More Ohio action on abortion laws likely to wait until fall

Ohio’s Republican elected officials reacted quickly Friday to the overturning of Roe v. Wade, praising the end of federal abortion protection.

Gov. Mike DeWine swiftly signed an executive order allowing Ohio’s “Heartbeat Bill,” which bans abortion after five or six weeks’ gestation, to go into effect immediately.

Prior to the Supreme Court’s decision in Dobbs v. Jackson Women’s Health Organization, Ohio Senate President Matt Huffman said legislators would wait for the ruling to decide on possibly holding a special summer session to pass more anti-abortion bills.

But now, with laws already in place severely restricting abortion in Ohio, legislators appear likely to wait for the General Assembly to reconvene as scheduled after the Nov. 8 general election to consider further moves.

Any further abortion-related legislation or hearings are more likely to come in November or December, according to John Fortney, director of communications for the Ohio Senate Majority Caucus.

“The Senate will conduct a detailed policy analysis of the Supreme Court opinion to determine the path forward for additional legislation that would work through the committee process toward the end of the year,” he said via email.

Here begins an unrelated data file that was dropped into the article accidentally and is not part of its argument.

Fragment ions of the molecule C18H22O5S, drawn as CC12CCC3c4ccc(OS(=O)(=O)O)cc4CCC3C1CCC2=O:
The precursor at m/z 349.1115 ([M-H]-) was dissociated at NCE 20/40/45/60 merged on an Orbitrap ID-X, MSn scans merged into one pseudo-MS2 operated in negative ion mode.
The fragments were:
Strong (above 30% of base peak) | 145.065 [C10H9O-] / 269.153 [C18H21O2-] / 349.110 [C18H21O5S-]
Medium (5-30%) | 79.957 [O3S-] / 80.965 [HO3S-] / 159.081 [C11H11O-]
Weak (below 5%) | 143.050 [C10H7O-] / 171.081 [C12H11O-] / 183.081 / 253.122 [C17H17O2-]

House Speaker Bob Cupp welcomed the U.S. Supreme Court’s overturn of Roe.

“The process of reviewing the decision is underway, including what steps should be taken at the state level and the timeline for doing so,” he said in a news release. “We will be working closely with Governor DeWine, Attorney General Dave Yost and our colleagues in the Ohio Senate on this matter.”

House Majority Press Secretary Aaron Mulvey said Tuesday no further information on the subject was available.

On Friday, citing the overturn of Roe, DeWine issued an executive order allowing the Ohio Department of Health to immediately set regulations for the implementation of Senate Bill 23, known as the “Heartbeat Bill.” It passed in 2019 but was blocked by a federal court. U.S. District Judge Michael Barrett lifted that injunction following the Dobbs decision.

DeWine’s press secretary Dan Tierney said Tuesday that a summer session does not appear to be under consideration, since legislative leaders have said they don’t expect to reconvene until November.

Ohio legislators began preparing for the potential overturn of Roe even before the May leak of a draft opinion from the U.S. Supreme Court indicating that would happen.

The primary bills under consideration are “trigger bans,” introduced to outlaw abortion contingent on the overturn of Roe.

House Bill 598, sponsored by state Rep. Jean Schmidt, R-Loveland, would make it a felony for doctors to perform abortions. Currently it does not include exceptions for rape, incest or the mother’s health. Introduced in March, HB 598 has had three hearings in the House Government Oversight Committee but has not come up for a vote.

Its Senate counterpart, Senate Bill 123, was also introduced in March. Sponsored by state Sens. Kristina Roegner, R-Hudson, and Sandra O’Brien, R-Ashtabula, SB 123 has had two hearings in the Senate Health Committee.

Under previous laws, abortion is already illegal in Ohio past 20 weeks’ gestation, or 22 weeks past the woman’s last menstrual period.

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